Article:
September 16, 2009 // Local

Unique POMS fund mission work

Father Rick, also a doctor in mission in Haiti, poses with an order of poms.

Father Rick, also a doctor in mission in Haiti, poses with an order of poms.

By Kay Cozad

FORT WAYNE — Have you ever wanted just a bite of something sweet but not the whole dessert? If so, poms are for you.
Poms, an acronym for Passionist Overseas Mission Sweets, is the name Karen Robertson has dubbed her delightful bite-sized hand-dipped cakes. The unique recipe is an original from the longtime baker and the fruit of her baking has become her labor of love.

What began a while back as a friendly gesture has turned into a windfall for a mission priest in Haiti. Robertson, active member of St. Charles and St. Peter parishes, and her husband Jim made regular donations to the Passionists Missions after hearing one of their priests speak at a Mass in 2002. With each donation she wrote a note and soon she was corresponding with the staff of the Passionists Missions’ office in Pennsylvania.

As Robertson became more familiar with the mission of these devoted priests through newsletters, one particular priest, Passionist Father Leo R. Frechette, touched her heart. Father Rick, as he is known to all, has served in Haiti for 22 years, first as priest and after a few years of study in New York in the 1990s, supported by his religious order, a doctor of osteopathic medicine as well.

Father Rick’s commitment to serving the poor is evidenced in his involvement in supplying clean water to the natives of the area, as well as attending to over 30,000 children and adults at the country’s only free pediatric hospital and outreach clinics he established and oversees there. In addition to his medical ministry, Father Rick ministers to the Haitian children in the street schools as well as over 500 orphans, many of whom are physically or mentally challenged at St. Helene, the orphanage he established in a mountain village.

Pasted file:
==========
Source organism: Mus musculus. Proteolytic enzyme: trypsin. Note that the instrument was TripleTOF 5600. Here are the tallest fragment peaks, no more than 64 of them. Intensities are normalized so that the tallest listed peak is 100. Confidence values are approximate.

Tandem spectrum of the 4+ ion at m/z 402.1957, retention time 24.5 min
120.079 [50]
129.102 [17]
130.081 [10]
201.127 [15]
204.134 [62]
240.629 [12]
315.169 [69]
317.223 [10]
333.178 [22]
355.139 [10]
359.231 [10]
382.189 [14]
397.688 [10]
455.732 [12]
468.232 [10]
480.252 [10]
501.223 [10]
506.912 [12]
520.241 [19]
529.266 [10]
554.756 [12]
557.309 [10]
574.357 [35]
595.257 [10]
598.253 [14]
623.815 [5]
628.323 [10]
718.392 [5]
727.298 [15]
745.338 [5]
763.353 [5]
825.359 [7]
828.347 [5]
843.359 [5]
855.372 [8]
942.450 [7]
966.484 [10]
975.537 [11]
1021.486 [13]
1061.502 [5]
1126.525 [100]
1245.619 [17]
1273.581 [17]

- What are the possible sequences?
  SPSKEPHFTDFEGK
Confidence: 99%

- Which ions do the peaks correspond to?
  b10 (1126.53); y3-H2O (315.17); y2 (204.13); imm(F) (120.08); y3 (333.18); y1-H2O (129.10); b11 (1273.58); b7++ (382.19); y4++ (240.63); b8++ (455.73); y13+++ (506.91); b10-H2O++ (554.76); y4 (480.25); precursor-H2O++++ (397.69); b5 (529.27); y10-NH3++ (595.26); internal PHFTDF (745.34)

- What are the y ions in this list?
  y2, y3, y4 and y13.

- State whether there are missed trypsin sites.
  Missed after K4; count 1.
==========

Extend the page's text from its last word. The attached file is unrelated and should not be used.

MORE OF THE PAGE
Karen Robertson, right, works with helpers Bill Hess and Sheila Johns to make poms, bite-sized cakes dipped in chocolate. Poms, Passionist Overseas Mission Sweets, sales benefit Father Rick’s mission work in Haiti.

Karen Robertson, right, works with helpers Bill Hess and Sheila Johns to make poms, bite-sized cakes dipped in chocolate. Poms, Passionist Overseas Mission Sweets, sales benefit Father Rick’s mission work in Haiti.

His belief in the sanctity of life inspires Robertson as on Thursdays Father Rick gathers the bodies of the babies and children who have succumbed to the many diseases, such as AIDS and tuberculosis, or the starvation spreading throughout Haiti, and wraps them gently for burial in paper mache coffins crafted by the locals there. The funeral ceremonies include a procession with a band up the mountain to the cemetery. Robertson prays every Thursday at the area abortion clinic and says, “I always think of Father Rick and his respect for life.”